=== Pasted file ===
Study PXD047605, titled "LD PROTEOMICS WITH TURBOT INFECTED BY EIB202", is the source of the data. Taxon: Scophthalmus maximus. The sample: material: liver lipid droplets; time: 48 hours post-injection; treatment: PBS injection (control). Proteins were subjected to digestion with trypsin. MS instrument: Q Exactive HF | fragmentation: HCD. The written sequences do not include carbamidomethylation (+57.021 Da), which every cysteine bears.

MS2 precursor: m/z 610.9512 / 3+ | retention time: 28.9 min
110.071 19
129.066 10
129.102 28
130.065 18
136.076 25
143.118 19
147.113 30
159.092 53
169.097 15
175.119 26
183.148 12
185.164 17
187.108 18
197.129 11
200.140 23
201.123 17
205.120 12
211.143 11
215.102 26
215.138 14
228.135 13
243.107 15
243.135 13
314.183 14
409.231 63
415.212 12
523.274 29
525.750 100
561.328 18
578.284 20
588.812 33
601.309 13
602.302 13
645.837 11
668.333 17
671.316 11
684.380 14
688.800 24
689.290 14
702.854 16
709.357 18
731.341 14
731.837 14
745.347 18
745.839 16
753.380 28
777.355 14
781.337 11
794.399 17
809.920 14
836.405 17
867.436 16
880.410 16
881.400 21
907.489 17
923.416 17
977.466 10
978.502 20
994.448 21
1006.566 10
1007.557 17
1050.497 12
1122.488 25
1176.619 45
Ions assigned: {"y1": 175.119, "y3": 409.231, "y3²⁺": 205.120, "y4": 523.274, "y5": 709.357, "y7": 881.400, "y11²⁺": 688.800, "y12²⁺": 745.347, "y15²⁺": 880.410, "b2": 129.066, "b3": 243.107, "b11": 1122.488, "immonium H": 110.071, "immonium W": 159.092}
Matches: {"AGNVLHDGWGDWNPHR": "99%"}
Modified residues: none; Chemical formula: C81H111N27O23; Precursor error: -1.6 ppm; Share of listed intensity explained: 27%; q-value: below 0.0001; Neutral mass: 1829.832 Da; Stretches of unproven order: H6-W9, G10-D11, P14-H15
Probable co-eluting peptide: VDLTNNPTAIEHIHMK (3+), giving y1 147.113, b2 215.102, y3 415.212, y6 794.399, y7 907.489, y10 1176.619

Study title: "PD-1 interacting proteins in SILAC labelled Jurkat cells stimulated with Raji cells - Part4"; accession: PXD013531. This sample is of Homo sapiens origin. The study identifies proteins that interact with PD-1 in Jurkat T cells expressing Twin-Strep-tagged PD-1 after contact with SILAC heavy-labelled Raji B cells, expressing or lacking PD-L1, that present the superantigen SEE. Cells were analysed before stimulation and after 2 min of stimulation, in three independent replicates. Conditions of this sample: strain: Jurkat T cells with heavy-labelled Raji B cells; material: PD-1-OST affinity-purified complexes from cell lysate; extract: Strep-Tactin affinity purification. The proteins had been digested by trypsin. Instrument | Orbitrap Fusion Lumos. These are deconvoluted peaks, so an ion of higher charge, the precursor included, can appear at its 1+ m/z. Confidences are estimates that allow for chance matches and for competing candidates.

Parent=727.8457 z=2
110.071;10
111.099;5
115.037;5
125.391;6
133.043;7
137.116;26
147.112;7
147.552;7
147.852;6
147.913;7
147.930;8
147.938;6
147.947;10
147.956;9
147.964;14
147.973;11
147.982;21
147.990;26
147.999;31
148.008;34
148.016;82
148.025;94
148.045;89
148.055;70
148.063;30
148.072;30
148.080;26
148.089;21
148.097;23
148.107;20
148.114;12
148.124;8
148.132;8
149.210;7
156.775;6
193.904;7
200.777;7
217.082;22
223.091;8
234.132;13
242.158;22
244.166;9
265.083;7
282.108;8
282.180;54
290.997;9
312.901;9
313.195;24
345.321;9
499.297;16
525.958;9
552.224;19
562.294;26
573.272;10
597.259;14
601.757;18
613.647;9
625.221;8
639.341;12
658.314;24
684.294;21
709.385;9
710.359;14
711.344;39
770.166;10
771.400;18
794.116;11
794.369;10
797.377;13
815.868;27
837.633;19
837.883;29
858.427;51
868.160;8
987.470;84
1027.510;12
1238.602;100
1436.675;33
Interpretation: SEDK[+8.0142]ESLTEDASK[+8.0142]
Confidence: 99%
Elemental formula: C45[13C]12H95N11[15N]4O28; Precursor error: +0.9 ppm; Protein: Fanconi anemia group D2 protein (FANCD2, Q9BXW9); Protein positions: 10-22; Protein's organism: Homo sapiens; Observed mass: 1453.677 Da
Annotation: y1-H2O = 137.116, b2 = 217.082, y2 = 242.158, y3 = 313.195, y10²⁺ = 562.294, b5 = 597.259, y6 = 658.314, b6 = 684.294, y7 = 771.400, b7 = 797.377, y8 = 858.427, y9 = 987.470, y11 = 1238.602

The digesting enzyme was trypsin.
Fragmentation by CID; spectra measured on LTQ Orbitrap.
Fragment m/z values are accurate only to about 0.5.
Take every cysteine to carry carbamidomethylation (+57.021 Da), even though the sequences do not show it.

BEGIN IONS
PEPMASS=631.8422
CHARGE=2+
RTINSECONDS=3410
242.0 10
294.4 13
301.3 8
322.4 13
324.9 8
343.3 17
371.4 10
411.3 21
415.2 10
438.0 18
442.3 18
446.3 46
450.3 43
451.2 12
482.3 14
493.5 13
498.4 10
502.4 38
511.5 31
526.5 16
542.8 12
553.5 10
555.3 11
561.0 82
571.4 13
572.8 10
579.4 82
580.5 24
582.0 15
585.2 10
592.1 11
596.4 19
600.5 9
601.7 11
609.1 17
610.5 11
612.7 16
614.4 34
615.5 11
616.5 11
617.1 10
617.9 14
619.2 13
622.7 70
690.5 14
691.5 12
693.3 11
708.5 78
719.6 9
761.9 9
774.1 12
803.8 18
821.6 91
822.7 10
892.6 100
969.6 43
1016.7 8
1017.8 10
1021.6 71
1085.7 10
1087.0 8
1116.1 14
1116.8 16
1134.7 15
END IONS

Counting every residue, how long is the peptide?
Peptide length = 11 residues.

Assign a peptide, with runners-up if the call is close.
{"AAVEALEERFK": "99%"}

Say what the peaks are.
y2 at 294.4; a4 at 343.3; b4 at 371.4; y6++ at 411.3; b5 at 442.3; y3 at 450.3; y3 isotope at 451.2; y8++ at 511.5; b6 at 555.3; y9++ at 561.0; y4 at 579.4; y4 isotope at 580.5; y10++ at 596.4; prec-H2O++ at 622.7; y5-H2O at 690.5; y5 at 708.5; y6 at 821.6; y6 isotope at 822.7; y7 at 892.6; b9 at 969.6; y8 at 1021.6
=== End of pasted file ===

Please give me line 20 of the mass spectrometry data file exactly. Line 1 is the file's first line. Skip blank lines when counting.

211.143 11